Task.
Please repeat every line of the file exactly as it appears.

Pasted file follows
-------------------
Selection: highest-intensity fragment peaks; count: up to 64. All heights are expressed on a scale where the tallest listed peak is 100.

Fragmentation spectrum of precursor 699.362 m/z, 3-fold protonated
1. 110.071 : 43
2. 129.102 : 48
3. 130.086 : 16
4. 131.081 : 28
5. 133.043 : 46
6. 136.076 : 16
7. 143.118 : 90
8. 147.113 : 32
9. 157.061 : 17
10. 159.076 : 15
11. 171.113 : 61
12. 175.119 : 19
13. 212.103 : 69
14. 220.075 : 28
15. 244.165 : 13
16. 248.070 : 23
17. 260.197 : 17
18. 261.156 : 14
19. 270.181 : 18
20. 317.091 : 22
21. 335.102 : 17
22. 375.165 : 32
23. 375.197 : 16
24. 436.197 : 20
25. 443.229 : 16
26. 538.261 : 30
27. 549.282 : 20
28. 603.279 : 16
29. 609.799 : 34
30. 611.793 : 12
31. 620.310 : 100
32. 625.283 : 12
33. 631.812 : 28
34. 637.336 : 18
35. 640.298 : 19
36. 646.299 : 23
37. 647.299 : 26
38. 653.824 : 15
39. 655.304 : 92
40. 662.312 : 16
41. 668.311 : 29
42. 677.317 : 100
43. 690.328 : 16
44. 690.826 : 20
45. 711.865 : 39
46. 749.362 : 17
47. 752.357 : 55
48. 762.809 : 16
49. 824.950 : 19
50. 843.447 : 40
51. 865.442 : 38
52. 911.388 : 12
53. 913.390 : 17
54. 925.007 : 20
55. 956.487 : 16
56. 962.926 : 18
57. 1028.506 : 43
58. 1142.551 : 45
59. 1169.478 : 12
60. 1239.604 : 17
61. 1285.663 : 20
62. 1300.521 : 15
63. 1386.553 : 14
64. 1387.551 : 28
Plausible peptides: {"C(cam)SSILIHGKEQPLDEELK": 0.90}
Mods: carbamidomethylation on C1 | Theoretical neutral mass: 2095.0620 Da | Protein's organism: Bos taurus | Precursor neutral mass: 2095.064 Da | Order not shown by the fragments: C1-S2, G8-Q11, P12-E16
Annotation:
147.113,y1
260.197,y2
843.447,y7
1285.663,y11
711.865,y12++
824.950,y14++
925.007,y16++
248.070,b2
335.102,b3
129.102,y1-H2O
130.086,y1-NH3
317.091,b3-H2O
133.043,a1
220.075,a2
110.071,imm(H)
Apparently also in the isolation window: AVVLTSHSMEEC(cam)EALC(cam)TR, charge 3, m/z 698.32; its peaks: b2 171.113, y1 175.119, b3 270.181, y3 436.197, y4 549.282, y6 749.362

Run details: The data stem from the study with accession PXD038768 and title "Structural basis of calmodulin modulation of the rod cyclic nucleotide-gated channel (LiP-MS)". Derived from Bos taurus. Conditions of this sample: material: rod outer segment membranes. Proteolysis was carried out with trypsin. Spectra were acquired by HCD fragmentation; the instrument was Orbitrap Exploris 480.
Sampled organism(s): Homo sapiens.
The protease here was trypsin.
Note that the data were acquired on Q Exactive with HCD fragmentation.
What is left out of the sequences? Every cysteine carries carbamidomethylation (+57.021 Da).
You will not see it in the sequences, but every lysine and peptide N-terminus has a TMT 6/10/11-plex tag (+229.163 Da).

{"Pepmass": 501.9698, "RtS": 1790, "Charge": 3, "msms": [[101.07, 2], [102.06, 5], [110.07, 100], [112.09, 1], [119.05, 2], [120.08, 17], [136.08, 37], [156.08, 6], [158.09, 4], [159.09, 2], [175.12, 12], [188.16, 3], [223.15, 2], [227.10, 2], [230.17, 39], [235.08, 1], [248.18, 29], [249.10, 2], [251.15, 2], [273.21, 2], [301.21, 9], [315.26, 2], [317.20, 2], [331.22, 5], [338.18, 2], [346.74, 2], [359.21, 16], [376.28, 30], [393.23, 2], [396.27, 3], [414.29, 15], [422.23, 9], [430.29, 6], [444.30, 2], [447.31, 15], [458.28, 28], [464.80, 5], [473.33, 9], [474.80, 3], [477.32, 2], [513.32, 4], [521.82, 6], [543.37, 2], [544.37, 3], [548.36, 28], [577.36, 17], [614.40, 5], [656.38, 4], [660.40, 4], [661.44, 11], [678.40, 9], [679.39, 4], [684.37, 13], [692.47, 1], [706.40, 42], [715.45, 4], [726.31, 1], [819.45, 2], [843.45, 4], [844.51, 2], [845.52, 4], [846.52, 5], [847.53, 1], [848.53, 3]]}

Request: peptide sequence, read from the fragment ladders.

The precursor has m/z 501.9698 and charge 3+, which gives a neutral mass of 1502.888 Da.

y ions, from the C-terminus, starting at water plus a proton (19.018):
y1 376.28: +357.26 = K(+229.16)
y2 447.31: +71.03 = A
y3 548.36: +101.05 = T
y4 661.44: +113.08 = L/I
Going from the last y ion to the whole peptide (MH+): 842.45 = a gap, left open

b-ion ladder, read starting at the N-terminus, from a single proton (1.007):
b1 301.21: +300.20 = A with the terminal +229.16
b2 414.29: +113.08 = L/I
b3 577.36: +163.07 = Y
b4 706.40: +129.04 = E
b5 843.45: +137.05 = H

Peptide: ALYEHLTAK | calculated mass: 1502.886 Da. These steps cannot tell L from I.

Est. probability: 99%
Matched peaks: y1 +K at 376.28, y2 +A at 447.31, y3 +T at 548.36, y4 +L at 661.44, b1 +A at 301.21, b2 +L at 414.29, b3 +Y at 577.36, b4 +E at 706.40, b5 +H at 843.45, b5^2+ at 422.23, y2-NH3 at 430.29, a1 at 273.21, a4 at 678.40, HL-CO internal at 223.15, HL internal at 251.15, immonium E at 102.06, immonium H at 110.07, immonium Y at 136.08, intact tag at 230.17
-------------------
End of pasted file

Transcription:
Selection: highest-intensity fragment peaks; count: up to 64. All heights are expressed on a scale where the tallest listed peak is 100.

Fragmentation spectrum of precursor 699.362 m/z, 3-fold protonated
1. 110.071 : 43
2. 129.102 : 48
3. 130.086 : 16
4. 131.081 : 28
5. 133.043 : 46
6. 136.076 : 16
7. 143.118 : 90
8. 147.113 : 32
9. 157.061 : 17
10. 159.076 : 15
11. 171.113 : 61
12. 175.119 : 19
13. 212.103 : 69
14. 220.075 : 28
15. 244.165 : 13
16. 248.070 : 23
17. 260.197 : 17
18. 261.156 : 14
19. 270.181 : 18
20. 317.091 : 22
21. 335.102 : 17
22. 375.165 : 32
23. 375.197 : 16
24. 436.197 : 20
25. 443.229 : 16
26. 538.261 : 30
27. 549.282 : 20
28. 603.279 : 16
29. 609.799 : 34
30. 611.793 : 12
31. 620.310 : 100
32. 625.283 : 12
33. 631.812 : 28
34. 637.336 : 18
35. 640.298 : 19
36. 646.299 : 23
37. 647.299 : 26
38. 653.824 : 15
39. 655.304 : 92
40. 662.312 : 16
41. 668.311 : 29
42. 677.317 : 100
43. 690.328 : 16
44. 690.826 : 20
45. 711.865 : 39
46. 749.362 : 17
47. 752.357 : 55
48. 762.809 : 16
49. 824.950 : 19
50. 843.447 : 40
51. 865.442 : 38
52. 911.388 : 12
53. 913.390 : 17
54. 925.007 : 20
55. 956.487 : 16
56. 962.926 : 18
57. 1028.506 : 43
58. 1142.551 : 45
59. 1169.478 : 12
60. 1239.604 : 17
61. 1285.663 : 20
62. 1300.521 : 15
63. 1386.553 : 14
64. 1387.551 : 28
Plausible peptides: {"C(cam)SSILIHGKEQPLDEELK": 0.90}
Mods: carbamidomethylation on C1 | Theoretical neutral mass: 2095.0620 Da | Protein's organism: Bos taurus | Precursor neutral mass: 2095.064 Da | Order not shown by the fragments: C1-S2, G8-Q11, P12-E16
Annotation:
147.113,y1
260.197,y2
843.447,y7
1285.663,y11
711.865,y12++
824.950,y14++
925.007,y16++
248.070,b2
335.102,b3
129.102,y1-H2O
130.086,y1-NH3
317.091,b3-H2O
133.043,a1
220.075,a2
110.071,imm(H)
Apparently also in the isolation window: AVVLTSHSMEEC(cam)EALC(cam)TR, charge 3, m/z 698.32; its peaks: b2 171.113, y1 175.119, b3 270.181, y3 436.197, y4 549.282, y6 749.362

Run details: The data stem from the study with accession PXD038768 and title "Structural basis of calmodulin modulation of the rod cyclic nucleotide-gated channel (LiP-MS)". Derived from Bos taurus. Conditions of this sample: material: rod outer segment membranes. Proteolysis was carried out with trypsin. Spectra were acquired by HCD fragmentation; the instrument was Orbitrap Exploris 480.
Sampled organism(s): Homo sapiens.
The protease here was trypsin.
Note that the data were acquired on Q Exactive with HCD fragmentation.
What is left out of the sequences? Every cysteine carries carbamidomethylation (+57.021 Da).
You will not see it in the sequences, but every lysine and peptide N-terminus has a TMT 6/10/11-plex tag (+229.163 Da).

{"Pepmass": 501.9698, "RtS": 1790, "Charge": 3, "msms": [[101.07, 2], [102.06, 5], [110.07, 100], [112.09, 1], [119.05, 2], [120.08, 17], [136.08, 37], [156.08, 6], [158.09, 4], [159.09, 2], [175.12, 12], [188.16, 3], [223.15, 2], [227.10, 2], [230.17, 39], [235.08, 1], [248.18, 29], [249.10, 2], [251.15, 2], [273.21, 2], [301.21, 9], [315.26, 2], [317.20, 2], [331.22, 5], [338.18, 2], [346.74, 2], [359.21, 16], [376.28, 30], [393.23, 2], [396.27, 3], [414.29, 15], [422.23, 9], [430.29, 6], [444.30, 2], [447.31, 15], [458.28, 28], [464.80, 5], [473.33, 9], [474.80, 3], [477.32, 2], [513.32, 4], [521.82, 6], [543.37, 2], [544.37, 3], [548.36, 28], [577.36, 17], [614.40, 5], [656.38, 4], [660.40, 4], [661.44, 11], [678.40, 9], [679.39, 4], [684.37, 13], [692.47, 1], [706.40, 42], [715.45, 4], [726.31, 1], [819.45, 2], [843.45, 4], [844.51, 2], [845.52, 4], [846.52, 5], [847.53, 1], [848.53, 3]]}

Request: peptide sequence, read from the fragment ladders.

The precursor has m/z 501.9698 and charge 3+, which gives a neutral mass of 1502.888 Da.

y ions, from the C-terminus, starting at water plus a proton (19.018):
y1 376.28: +357.26 = K(+229.16)
y2 447.31: +71.03 = A
y3 548.36: +101.05 = T
y4 661.44: +113.08 = L/I
Going from the last y ion to the whole peptide (MH+): 842.45 = a gap, left open

b-ion ladder, read starting at the N-terminus, from a single proton (1.007):
b1 301.21: +300.20 = A with the terminal +229.16
b2 414.29: +113.08 = L/I
b3 577.36: +163.07 = Y
b4 706.40: +129.04 = E
b5 843.45: +137.05 = H

Peptide: ALYEHLTAK | calculated mass: 1502.886 Da. These steps cannot tell L from I.

Est. probability: 99%
Matched peaks: y1 +K at 376.28, y2 +A at 447.31, y3 +T at 548.36, y4 +L at 661.44, b1 +A at 301.21, b2 +L at 414.29, b3 +Y at 577.36, b4 +E at 706.40, b5 +H at 843.45, b5^2+ at 422.23, y2-NH3 at 430.29, a1 at 273.21, a4 at 678.40, HL-CO internal at 223.15, HL internal at 251.15, immonium E at 102.06, immonium H at 110.07, immonium Y at 136.08, intact tag at 230.17